Maryland to improve education of immigrant students
There are more than 65,000 English language learners who attend public schools in Maryland and one in every 10 students in elementary school is a a first-or second-generation immigrant, according to the Baltimore Sun.
To better assist those students, the state has commissioned a panel to try to amend the educational environment for immigrant kids.
According to paper, many teachers in the state’s public school system aren’t properly prepared to deal with these students. Because of that, many of those students end up dropping out of school completely.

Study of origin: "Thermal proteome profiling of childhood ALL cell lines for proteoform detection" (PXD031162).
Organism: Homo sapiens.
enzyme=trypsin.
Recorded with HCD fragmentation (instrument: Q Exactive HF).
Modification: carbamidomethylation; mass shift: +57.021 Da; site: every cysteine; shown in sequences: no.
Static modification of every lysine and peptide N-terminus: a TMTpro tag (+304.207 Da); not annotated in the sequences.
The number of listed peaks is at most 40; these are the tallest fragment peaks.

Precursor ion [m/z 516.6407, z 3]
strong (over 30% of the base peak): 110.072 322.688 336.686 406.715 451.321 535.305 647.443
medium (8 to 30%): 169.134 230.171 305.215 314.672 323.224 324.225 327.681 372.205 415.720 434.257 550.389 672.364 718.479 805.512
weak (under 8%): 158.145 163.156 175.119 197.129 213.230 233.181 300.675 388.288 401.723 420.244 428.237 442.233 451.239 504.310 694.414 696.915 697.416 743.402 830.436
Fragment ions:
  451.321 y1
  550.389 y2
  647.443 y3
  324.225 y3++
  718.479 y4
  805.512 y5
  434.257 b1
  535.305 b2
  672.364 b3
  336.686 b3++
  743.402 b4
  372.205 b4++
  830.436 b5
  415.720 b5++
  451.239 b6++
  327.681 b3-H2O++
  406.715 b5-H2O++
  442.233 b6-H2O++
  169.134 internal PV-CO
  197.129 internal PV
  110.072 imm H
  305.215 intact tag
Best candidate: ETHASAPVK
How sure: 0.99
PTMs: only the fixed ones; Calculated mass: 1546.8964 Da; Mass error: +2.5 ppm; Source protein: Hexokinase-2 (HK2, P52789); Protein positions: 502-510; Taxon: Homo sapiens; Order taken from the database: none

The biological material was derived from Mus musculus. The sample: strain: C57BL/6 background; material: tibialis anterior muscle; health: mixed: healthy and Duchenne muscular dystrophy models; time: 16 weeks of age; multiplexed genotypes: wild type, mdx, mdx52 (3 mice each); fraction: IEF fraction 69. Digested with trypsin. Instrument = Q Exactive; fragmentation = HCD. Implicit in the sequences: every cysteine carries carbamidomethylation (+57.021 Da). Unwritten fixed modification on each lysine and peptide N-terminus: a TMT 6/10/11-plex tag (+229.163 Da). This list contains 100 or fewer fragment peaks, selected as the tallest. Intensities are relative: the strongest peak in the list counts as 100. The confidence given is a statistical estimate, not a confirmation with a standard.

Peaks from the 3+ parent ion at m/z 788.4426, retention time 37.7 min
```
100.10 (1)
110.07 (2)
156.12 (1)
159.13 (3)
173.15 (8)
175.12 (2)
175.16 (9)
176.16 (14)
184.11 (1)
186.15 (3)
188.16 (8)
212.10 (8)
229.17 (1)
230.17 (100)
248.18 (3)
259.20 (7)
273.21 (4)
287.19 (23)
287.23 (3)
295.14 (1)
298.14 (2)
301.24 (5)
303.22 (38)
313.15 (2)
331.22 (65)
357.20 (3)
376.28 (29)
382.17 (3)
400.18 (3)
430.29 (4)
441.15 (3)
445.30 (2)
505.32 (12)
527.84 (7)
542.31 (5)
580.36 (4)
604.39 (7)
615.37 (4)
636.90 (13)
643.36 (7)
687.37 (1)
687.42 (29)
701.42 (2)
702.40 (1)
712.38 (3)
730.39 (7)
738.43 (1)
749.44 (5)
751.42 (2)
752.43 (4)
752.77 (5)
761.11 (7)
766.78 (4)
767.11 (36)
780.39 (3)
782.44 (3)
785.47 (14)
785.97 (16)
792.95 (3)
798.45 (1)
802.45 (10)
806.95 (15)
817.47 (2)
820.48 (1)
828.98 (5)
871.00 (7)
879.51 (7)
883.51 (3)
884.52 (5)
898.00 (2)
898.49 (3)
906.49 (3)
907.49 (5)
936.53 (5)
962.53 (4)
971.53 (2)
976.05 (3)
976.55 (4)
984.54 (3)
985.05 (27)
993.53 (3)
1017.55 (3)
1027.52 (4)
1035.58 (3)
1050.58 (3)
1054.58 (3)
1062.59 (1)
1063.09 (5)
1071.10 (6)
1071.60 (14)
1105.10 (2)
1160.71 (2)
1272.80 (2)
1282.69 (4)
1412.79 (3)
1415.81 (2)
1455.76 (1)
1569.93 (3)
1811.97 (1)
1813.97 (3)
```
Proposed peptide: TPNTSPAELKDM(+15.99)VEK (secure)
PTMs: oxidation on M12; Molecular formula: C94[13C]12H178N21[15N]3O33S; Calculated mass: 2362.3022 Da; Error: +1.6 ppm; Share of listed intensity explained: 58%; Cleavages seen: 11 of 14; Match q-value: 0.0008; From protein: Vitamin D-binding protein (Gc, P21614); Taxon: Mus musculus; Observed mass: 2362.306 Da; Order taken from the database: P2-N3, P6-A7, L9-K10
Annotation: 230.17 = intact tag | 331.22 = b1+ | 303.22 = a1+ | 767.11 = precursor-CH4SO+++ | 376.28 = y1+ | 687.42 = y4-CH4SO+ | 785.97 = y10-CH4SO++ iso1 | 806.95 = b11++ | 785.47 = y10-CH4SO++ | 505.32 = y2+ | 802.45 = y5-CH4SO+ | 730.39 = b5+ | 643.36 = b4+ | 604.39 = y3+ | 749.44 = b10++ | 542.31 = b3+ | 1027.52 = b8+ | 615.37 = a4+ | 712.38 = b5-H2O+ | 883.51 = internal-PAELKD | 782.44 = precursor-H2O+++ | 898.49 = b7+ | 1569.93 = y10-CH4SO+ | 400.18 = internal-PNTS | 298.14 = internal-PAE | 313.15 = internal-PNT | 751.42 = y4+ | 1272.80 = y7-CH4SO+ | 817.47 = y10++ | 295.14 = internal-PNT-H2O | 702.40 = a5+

Maryland public school officials are attempting to change the culture surrounding how immigrate students are taught. One of the ways the panel is exploring is by allowing students “to learn at their own pace.”
But the potential problem with that approach is that it may segregate immigrant students from the rest of the student body. In addition, two international schools have opened in Prince George’s County to better assist students who have immigrated from foreign lands.
Many of those students are from “war-torn lands, speaking dozens of languages.”
The state is at least attempting to make strides in making the transition easier for students who just happen to be immigrants. Some may be away from their families and struggling with transitioning to a new environment.
Hopefully this panel strikes the right tone and develops programs that will help new immigrant students long-term but doesn’t keep them completely separate from mainstream American students who could also benefit from learning alongside their immigrant peers.